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U.S. stock index futures pointed to a sharply higher open on Wednesday after a highly-volatile session for China's Shanghai Composite, with investors left largely unimpressed by the stimulus measures from the People's Bank of China.
The New York Stock Exchange invoked Rule 48 for a third straight session, after implementing the rule on Monday and Tuesday, Dow Jones reported. The goal of the rule is to ease market volatility.
Before this week, Rule 48 was most recently invoked in January 2015. In all, Rule 48 has been invoked 67 times since it was approved in 2007, according to an NYSE spokeswoman. The goal of the rule is to ease market volatility.
Futures extended gains, with the Dow indicating a higher open, rising more than 350 points and implying a plus-450 point open after China's central bank said on Wednesday it had injected 140 billion yuan ($21.8 billion) into the interbank money market via short-term liquidity operations (SLOs).
The Peoples' Bank of China fired a double-barrelled easing shot on Tuesday—lowering interest rates and the reserve requirement ratio (RRR) by 25 basis points and 50 basis points respectively—but this was not enough to reassure markets of slowing growth fears.
Investors are finding it difficult to know which direction to turn, with global indices flipping wildly between gains and losses after brutal selling seen at the start of the week. China's benchmark Shanghai Composite finished down 1.3 percent after fluctuating throughout the day.
Investor confidence has waned amid these continued concerns about the world's second largest economy. In the U.S, stocks surged in a "head fake" rally Tuesday, sending the Dow 441 points higher, before gains were wiped out and the market traded sharply lower into the close.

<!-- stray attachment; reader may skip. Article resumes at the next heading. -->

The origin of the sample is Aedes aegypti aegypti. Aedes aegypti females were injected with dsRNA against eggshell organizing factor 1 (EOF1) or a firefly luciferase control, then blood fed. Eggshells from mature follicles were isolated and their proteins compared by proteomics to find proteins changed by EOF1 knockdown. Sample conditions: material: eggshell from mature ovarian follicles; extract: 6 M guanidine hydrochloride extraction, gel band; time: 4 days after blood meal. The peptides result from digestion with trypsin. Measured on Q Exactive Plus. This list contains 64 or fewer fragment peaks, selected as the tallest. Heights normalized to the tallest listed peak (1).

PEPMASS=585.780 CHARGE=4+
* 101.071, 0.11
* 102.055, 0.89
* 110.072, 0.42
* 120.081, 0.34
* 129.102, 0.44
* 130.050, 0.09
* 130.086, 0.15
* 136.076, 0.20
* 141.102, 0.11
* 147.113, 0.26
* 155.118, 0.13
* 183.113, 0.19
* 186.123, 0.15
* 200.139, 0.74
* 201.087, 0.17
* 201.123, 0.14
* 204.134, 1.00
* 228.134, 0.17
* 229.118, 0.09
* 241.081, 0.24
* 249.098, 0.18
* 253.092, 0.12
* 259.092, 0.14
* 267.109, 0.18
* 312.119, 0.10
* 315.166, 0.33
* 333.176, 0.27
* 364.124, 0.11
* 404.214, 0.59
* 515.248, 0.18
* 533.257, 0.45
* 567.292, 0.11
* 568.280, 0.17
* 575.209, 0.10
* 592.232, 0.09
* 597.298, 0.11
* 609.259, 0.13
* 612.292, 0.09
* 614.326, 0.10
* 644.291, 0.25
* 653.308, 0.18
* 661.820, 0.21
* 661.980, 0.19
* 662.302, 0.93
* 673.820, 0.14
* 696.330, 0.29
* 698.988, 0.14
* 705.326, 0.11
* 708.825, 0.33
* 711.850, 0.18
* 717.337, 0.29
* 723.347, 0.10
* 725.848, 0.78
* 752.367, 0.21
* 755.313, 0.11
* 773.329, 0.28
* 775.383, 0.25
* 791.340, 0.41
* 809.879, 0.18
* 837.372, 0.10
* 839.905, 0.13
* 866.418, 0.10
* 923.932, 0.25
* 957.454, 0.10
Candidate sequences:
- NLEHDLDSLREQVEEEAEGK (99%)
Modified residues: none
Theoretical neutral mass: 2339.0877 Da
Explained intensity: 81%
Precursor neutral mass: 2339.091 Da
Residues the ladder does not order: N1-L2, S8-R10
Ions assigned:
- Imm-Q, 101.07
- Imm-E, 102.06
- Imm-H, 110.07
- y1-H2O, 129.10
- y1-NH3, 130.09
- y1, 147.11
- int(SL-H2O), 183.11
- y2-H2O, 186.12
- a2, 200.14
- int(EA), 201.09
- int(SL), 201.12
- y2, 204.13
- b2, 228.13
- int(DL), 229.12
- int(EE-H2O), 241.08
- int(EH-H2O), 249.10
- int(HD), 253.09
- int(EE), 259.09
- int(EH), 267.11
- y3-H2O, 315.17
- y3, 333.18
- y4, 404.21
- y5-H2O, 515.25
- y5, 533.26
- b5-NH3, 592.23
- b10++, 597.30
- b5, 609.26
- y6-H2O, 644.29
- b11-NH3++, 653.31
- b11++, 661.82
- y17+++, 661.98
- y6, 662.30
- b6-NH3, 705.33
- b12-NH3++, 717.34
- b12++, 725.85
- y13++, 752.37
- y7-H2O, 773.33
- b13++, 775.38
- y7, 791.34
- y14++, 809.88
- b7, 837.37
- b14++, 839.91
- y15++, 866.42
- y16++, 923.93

In the last week-and-a-half, the has lost nearly $2 trillion in market capitalization, with $900 billion lost in this week's two trading sessions alone.
Wednesday's markets are expected to take their cue again from the action in China, but there will also be plenty of speculation about the Fed and when it might raise rates.
New York Fed President William Dudley speaks to the press on the regional economy before taking questions at a 10 a.m. ET event. Dudley speaks ahead of the Jackson Hole Fed symposium at the end of the week, where Fed Vice Chair Stanley Fischer will address the group Saturday.
European stock markets traded over 2 percent lower in early deals on Wednesday after a rebound yesterday, giving traders little respite from this week's big market swings.
On the data front in the U.S., durable good orders for July rose 2.2 percent, above the expected 0.1 percent rise, but down from the 3.4 percent gain last month.
Major earnings include reports from Royal Bank of Canada, Brown-Forman, Abercrombie & Fitch, Chico's FAS before market open. Avago Technologies, Williams-Sonoma and Workday, are all due after the bell.
Correction: This story has been updated to reflect that Rule 48 was last invoked in January 2015, not during the financial crisis, according to NYSE.